Are you concerned that your teaching isn’t reaching all of your students? Are you looking for strategies to assist students who struggle to learn for a variety of reasons, without compromising the rigor of your course?
One way to help all students succeed is to remove barriers from course design, teaching methods, and teaching materials. Universal Design for Learning (UDL) is an effective pedagogical approach that removes such barriers and enhances learning for students with varied backgrounds, learning preferences, and abilities. Put simply, UDL encourages instructors to design courses that give students options on how to engage in course activities, provide students with choices in how they access and interact with course content, and let students choose from among multiple ways to demonstrate what they have learned.
Applying universal design principles helps to ensure that a course is accessible to as many people as possible, regardless of their physical or cognitive abilities, under as many circumstances as possible.
Three Strategies for Incorporating UDL into Your Teaching
- Represent course content in a variety of media. Allow students to access the same or similar information in a variety of audio, visual, and textual formats. For example, students learning about earthquakes could read an article, view an animation of a fault, study a labeled diagram, listen to an interview with a seismologist, and view a closed-circuit video of the effects of an earthquake.
- Provide students with many ways to engage and interact with course content. Engage students in active learning involving different senses. Students might interpret a print from a seismograph, identify potential fault locations on a topographic map, construct a miniature fault with clay, and experiment with blocks on a shake table. Alternatively, you might ask each student to choose two activities they find most appealing or most useful.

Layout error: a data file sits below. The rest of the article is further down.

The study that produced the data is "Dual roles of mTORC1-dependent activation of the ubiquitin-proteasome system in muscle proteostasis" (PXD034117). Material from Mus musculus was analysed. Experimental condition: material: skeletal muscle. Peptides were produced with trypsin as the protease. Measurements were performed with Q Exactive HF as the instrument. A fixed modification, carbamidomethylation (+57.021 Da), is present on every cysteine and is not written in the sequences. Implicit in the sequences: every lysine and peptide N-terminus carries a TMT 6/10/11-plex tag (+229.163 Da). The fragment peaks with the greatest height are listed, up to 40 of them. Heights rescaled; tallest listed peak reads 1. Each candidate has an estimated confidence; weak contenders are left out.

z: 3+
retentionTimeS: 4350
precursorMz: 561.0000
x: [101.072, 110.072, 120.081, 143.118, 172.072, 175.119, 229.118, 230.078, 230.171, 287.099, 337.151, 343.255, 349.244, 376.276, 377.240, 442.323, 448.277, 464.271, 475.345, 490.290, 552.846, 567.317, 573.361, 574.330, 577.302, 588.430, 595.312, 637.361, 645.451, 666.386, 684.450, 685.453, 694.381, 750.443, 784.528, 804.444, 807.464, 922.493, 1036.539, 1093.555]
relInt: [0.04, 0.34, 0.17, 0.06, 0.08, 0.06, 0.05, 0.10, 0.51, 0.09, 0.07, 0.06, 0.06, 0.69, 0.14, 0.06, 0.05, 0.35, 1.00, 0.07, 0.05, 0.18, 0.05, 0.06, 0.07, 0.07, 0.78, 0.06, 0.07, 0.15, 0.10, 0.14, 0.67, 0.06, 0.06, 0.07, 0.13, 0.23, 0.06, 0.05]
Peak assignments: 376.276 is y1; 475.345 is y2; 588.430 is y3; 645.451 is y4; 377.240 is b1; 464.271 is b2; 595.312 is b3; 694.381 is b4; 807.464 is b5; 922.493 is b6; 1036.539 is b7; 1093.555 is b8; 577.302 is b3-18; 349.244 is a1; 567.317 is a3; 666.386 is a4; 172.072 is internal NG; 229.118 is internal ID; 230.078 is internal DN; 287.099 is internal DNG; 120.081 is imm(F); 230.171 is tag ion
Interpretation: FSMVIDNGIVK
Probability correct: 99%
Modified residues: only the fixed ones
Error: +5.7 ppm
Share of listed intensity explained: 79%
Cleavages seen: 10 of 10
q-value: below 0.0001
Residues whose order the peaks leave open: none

- Allow students to demonstrate their understanding in multiple formats. Provide students multiple ways to express what they have learned (for example, through group work, oral presentations, or report writing). Students could also write lesson plans or develop their own assessments. Concerned about grading multiple submissions in multiple, diverse formats? Create a single grading rubric aligned with the learning objectives of the assignment, and apply that rubric to each submission.
For more information, visit “Accessibility and Universal Design for Learning at Boise State.”
To learn more about the theory and practice of UDL, explore the website of the National Center on Universal Design for Learning.
For more information about accessibility and UDL, see Disabilities, Opportunities, Internetworking, and Technology (DO-IT) at the University of Washington.
Professor of Communication
Associate Director, Center for Teaching and Learning
Boise State University
Kevin S. Wilson
Instructional Design Consultant
Instructional Design and Academic Assessment (IDEA Shop)
Boise State University